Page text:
The ringgit will continue with its current free fall unless a certain "person” is not around, said former prime minister Tun Dr Mahathir Mohamad.

While he did not name the person, it is widely assumed the retired statesman was referring to Prime Minister Datuk Seri Najib Razak.

Dr Mahathir said the performance of the Malaysian currency was worse than during the Asian financial crisis from 1997 to 1998.

Citing the Thai baht as an example, he said at its worst, the exchange rate between the ringgit and the Thai currency was RM1 to 10 baht.
But now it was RM1 to only 7 or 8 baht, said Dr Mahathir.

"Why is this happening? It is because people do not trust Malaysia's economy, they want to run and are dumping the ringgit because the value may drop further tomorrow.

"This will become worse in the future. I don't see how it can improve unless the person is not around," he said at a talk, titled “Malaysia Hari Ini: Ke Mana Kita? (Malaysia Today: Where are we heading?)”, at the Pasir Gudang stadium in Johor this afternoon.

Dr Mahathir has been one of Najib's most strident critics and has repeatedly called for the prime minister's resignation over the scandals surrounding 1Malaysia Development Berhad (1MDB) and the RM2.6 billion "donation" from an unknown Middle Eastern donor into Najib's personal bank accounts.

Dr Mahathir said today the ringgit was so weak now that some people do not even want to use the currency, and those who have it would rather exchange it for other stronger currencies.

He also said a lot of Malaysians, especially those with children studying overseas, struggled to cope with the weak ringgit.

Despite Putrajaya's assurance that the country's fundamentals were strong, worries remained over the economy as the ringgit, Asia's worst performing currency in the past one year, has plunged beyond RM4 against the US dollar while foreign exchange reserves slipped below US$100 billion last month for the first time since 2010.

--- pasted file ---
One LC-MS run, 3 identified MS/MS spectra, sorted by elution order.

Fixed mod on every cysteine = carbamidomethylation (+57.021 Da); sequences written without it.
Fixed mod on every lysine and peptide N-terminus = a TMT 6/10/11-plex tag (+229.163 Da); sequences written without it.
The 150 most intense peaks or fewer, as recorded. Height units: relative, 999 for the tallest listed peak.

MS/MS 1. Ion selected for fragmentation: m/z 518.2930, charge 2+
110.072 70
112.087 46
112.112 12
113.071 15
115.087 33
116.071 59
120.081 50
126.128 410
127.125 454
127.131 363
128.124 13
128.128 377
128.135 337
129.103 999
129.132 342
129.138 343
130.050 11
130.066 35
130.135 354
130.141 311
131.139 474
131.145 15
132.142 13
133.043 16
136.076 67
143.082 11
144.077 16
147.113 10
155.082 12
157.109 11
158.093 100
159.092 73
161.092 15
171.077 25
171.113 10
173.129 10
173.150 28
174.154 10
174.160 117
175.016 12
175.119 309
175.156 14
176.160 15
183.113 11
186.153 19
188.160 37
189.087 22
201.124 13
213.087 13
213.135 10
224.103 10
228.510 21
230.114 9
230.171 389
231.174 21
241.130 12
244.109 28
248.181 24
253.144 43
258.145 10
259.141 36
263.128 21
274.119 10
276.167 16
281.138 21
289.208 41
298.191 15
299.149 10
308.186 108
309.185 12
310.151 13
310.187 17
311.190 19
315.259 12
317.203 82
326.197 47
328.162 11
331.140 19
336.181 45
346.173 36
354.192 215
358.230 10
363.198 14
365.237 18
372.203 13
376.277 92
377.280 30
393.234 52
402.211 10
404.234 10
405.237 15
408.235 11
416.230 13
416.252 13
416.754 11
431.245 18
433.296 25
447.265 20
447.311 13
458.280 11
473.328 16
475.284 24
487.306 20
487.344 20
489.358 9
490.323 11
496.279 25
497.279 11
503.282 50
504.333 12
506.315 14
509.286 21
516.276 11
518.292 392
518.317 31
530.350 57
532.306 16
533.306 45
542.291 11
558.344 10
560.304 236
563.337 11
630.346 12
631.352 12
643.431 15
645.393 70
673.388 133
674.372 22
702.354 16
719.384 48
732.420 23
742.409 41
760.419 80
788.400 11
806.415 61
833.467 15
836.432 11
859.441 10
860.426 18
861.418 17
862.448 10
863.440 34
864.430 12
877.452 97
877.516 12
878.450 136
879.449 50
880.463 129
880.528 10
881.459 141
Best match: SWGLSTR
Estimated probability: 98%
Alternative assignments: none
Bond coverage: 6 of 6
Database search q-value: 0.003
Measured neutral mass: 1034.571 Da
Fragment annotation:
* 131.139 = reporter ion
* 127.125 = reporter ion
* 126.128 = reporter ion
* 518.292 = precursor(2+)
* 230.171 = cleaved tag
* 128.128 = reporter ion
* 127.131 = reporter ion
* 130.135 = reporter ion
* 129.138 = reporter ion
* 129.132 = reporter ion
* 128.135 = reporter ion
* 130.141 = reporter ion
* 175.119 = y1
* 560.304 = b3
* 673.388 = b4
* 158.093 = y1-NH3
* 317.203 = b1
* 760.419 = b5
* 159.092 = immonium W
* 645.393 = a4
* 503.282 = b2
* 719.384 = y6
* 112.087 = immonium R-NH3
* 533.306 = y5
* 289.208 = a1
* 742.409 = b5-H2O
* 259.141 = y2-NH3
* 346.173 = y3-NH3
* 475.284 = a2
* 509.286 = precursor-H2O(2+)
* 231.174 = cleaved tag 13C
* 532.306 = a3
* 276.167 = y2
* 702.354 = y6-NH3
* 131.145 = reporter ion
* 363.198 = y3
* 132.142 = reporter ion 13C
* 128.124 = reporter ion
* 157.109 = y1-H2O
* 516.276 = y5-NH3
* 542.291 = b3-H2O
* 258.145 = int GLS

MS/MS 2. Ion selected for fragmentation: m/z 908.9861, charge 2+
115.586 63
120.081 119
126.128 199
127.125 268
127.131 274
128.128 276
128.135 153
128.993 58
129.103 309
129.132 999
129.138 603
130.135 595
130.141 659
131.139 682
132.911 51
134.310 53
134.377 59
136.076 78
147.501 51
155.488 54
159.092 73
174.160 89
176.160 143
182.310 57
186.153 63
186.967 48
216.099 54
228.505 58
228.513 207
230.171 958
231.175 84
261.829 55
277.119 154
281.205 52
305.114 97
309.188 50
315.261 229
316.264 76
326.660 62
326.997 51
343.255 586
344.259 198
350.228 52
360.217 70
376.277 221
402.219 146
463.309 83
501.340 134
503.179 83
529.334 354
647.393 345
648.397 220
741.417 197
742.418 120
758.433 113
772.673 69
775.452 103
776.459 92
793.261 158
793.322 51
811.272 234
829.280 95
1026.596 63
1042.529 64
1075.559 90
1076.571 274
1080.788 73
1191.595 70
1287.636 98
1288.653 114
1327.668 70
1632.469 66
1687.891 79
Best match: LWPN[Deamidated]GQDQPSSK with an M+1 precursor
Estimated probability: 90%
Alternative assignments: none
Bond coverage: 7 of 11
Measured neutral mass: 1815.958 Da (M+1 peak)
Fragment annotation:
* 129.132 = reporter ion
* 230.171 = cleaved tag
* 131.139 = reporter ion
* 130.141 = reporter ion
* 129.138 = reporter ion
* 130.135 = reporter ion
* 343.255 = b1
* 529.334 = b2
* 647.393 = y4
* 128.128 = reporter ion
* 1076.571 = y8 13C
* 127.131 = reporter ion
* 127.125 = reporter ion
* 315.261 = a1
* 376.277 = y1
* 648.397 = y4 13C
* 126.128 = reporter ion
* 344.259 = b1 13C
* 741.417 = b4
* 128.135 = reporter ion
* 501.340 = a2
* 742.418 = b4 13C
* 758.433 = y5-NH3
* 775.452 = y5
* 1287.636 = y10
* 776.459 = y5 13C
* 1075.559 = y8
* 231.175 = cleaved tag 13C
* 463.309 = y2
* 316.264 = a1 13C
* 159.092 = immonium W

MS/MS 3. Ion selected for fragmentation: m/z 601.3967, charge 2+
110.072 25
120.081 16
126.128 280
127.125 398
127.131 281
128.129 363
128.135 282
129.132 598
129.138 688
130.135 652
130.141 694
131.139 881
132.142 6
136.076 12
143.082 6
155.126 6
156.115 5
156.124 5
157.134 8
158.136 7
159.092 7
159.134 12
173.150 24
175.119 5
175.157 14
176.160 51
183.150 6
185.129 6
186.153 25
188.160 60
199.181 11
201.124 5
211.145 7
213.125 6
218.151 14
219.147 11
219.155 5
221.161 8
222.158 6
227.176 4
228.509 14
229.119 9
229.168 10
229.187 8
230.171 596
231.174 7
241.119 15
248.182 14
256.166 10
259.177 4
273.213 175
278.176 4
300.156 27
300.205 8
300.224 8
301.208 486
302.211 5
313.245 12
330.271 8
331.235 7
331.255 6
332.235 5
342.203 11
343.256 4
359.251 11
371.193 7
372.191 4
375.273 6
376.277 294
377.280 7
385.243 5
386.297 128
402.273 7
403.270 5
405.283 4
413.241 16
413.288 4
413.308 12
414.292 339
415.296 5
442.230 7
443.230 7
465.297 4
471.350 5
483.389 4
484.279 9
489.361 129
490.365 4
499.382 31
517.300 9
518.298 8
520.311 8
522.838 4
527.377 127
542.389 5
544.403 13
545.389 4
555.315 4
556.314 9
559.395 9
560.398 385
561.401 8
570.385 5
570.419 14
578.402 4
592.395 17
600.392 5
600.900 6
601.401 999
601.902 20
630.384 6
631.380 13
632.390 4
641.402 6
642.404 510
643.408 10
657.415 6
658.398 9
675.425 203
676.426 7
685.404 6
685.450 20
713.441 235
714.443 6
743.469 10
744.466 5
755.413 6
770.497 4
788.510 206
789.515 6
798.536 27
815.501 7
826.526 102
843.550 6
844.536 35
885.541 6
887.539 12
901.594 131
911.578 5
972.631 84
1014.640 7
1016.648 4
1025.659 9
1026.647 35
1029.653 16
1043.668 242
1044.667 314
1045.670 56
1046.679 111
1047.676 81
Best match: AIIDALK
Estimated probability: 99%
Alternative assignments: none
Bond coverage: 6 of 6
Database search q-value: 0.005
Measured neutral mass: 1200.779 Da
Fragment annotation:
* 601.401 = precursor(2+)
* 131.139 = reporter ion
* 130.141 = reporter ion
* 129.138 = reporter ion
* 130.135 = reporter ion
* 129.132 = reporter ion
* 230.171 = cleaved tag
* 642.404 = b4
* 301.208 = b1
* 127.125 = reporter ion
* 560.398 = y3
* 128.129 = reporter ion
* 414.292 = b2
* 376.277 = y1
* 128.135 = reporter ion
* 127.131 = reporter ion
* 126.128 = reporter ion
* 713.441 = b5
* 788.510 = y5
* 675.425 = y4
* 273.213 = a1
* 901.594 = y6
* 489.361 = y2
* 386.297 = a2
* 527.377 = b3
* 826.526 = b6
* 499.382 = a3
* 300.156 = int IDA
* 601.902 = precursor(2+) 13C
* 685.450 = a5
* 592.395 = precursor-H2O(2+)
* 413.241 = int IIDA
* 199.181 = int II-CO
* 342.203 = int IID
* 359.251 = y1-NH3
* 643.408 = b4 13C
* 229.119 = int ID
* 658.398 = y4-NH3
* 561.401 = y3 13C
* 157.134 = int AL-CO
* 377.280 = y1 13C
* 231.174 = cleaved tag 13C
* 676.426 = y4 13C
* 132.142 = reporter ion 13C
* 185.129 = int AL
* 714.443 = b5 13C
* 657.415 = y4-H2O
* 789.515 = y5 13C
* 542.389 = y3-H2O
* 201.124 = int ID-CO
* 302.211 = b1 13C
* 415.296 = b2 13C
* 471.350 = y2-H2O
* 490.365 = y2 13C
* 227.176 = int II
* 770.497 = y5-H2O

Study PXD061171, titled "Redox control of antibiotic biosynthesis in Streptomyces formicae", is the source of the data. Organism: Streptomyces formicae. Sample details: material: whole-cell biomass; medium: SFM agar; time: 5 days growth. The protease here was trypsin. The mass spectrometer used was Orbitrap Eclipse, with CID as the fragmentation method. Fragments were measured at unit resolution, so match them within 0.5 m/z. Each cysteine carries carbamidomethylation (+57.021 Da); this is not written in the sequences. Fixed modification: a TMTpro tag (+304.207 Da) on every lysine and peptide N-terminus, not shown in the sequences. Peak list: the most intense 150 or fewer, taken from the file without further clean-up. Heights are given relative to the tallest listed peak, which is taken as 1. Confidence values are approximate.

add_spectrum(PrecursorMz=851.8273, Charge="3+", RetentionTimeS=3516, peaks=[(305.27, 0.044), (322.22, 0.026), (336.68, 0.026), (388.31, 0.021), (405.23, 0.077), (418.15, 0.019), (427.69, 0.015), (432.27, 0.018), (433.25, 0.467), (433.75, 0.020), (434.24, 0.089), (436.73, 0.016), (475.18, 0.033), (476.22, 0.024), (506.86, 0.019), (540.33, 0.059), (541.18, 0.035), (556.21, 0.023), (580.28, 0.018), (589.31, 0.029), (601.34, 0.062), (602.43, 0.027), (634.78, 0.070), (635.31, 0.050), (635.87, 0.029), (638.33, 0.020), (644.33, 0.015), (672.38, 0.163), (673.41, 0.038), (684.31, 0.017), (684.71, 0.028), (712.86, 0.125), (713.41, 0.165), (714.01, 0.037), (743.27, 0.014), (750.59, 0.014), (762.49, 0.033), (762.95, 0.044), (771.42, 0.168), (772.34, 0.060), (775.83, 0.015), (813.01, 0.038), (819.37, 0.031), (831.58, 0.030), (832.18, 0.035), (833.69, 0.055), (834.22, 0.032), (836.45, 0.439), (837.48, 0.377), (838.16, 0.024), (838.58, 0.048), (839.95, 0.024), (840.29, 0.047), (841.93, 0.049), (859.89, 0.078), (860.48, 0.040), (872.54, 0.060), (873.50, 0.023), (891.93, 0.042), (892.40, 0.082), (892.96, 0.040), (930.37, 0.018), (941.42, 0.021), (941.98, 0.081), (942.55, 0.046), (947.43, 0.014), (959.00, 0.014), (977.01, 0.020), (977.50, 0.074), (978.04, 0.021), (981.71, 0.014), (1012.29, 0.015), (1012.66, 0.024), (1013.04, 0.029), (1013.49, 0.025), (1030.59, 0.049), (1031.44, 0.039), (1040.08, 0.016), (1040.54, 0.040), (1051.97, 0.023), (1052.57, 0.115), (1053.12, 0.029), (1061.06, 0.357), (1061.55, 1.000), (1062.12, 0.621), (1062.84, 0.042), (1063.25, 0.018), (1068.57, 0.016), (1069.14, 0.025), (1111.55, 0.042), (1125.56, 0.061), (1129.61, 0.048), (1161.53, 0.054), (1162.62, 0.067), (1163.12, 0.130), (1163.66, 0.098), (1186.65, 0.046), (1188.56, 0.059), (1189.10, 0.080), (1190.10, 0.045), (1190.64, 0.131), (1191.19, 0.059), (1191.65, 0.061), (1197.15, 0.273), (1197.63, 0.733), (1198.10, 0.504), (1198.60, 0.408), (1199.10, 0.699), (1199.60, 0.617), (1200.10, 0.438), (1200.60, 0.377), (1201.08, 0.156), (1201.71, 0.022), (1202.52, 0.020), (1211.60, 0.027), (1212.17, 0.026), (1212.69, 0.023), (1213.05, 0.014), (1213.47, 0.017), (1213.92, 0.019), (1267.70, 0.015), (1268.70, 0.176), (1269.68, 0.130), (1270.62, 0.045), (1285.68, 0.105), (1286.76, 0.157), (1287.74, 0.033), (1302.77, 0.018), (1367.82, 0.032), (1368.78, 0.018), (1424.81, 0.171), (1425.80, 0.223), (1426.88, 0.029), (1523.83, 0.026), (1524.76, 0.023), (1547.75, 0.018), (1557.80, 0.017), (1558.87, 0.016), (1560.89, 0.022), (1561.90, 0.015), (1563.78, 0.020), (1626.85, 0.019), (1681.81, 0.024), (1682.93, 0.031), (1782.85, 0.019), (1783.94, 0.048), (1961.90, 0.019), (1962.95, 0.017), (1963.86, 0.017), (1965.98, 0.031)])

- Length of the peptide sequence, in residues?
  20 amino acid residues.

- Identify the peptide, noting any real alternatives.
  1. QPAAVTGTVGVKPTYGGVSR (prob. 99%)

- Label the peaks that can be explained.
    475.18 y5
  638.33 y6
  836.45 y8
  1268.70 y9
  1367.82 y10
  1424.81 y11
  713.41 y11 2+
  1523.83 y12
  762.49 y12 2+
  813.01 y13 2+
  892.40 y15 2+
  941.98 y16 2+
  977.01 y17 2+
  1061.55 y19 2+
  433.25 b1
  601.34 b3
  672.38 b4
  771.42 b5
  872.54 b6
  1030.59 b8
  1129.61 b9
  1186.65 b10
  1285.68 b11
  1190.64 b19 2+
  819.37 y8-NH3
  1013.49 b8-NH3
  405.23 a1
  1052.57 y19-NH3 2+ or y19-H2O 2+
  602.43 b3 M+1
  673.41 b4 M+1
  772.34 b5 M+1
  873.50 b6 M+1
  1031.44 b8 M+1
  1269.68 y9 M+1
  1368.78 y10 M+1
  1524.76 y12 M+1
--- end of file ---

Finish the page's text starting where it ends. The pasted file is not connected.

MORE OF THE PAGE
Many attributed the ringgit's poor performance to the worsening global outlook, China's surprise devaluation of the yuan, plunging commodity prices and the current political scandal linked to Najib.

Najib is facing intense scrutiny over the US$700 million (RM2.6 billion) "donation" from an unknown Middle Eastern donor into his personal accounts while at the same time, his brainchild, state investment firm 1Malaysia Development Berhad (1MDB) is facing multiple probes over its alleged financial irregularities.

The country is also suffering from a perception of interference when Tan Sri Abdul Gani Patail was abruptly replaced as attorney-general while the Malaysian Anti-Corruption Commission (MACC) offices were raided and its officers detained for questioning by the police over alleged leak of information related to 1MDB.

On Tuesday, Najib announced a new committee to ensure Malaysia's economic growth in the face of what he described as "uncertain and challenging times".

"The committee's objective is to ensure Malaysia's growth momentum will continue for some time and be able to generate prosperity in the rather uncertain and challenging times," he said.

Najib, however, said the details about the committee wwould be announced "soon". – August 29, 2015.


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